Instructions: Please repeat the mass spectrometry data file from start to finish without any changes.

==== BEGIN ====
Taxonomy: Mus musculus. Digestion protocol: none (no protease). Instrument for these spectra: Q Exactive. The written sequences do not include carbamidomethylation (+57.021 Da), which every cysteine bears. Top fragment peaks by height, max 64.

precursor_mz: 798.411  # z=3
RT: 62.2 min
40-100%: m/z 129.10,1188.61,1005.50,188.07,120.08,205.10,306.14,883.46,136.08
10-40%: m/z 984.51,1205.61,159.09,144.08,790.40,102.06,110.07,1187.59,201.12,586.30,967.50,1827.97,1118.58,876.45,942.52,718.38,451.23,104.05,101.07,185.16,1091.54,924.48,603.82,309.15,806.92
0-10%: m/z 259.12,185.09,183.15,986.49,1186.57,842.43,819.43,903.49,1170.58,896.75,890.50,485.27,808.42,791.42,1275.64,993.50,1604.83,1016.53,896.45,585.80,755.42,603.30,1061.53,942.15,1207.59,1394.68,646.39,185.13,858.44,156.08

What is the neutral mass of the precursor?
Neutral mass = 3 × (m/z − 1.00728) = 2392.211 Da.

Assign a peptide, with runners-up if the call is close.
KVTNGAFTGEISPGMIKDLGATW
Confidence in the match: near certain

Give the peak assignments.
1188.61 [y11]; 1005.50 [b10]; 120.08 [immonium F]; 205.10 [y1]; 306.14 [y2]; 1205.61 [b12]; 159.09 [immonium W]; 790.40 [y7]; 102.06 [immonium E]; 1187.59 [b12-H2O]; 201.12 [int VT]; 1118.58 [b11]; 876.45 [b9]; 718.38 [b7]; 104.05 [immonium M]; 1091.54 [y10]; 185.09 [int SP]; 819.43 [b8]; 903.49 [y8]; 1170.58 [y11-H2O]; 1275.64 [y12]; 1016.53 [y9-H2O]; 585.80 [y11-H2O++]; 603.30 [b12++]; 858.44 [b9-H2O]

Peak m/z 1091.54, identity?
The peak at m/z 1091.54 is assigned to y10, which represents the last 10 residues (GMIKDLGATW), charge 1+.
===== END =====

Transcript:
Taxonomy: Mus musculus. Digestion protocol: none (no protease). Instrument for these spectra: Q Exactive. The written sequences do not include carbamidomethylation (+57.021 Da), which every cysteine bears. Top fragment peaks by height, max 64.

precursor_mz: 798.411  # z=3
RT: 62.2 min
40-100%: m/z 129.10,1188.61,1005.50,188.07,120.08,205.10,306.14,883.46,136.08
10-40%: m/z 984.51,1205.61,159.09,144.08,790.40,102.06,110.07,1187.59,201.12,586.30,967.50,1827.97,1118.58,876.45,942.52,718.38,451.23,104.05,101.07,185.16,1091.54,924.48,603.82,309.15,806.92
0-10%: m/z 259.12,185.09,183.15,986.49,1186.57,842.43,819.43,903.49,1170.58,896.75,890.50,485.27,808.42,791.42,1275.64,993.50,1604.83,1016.53,896.45,585.80,755.42,603.30,1061.53,942.15,1207.59,1394.68,646.39,185.13,858.44,156.08

What is the neutral mass of the precursor?
Neutral mass = 3 × (m/z − 1.00728) = 2392.211 Da.

Assign a peptide, with runners-up if the call is close.
KVTNGAFTGEISPGMIKDLGATW
Confidence in the match: near certain

Give the peak assignments.
1188.61 [y11]; 1005.50 [b10]; 120.08 [immonium F]; 205.10 [y1]; 306.14 [y2]; 1205.61 [b12]; 159.09 [immonium W]; 790.40 [y7]; 102.06 [immonium E]; 1187.59 [b12-H2O]; 201.12 [int VT]; 1118.58 [b11]; 876.45 [b9]; 718.38 [b7]; 104.05 [immonium M]; 1091.54 [y10]; 185.09 [int SP]; 819.43 [b8]; 903.49 [y8]; 1170.58 [y11-H2O]; 1275.64 [y12]; 1016.53 [y9-H2O]; 585.80 [y11-H2O++]; 603.30 [b12++]; 858.44 [b9-H2O]

Peak m/z 1091.54, identity?
The peak at m/z 1091.54 is assigned to y10, which represents the last 10 residues (GMIKDLGATW), charge 1+.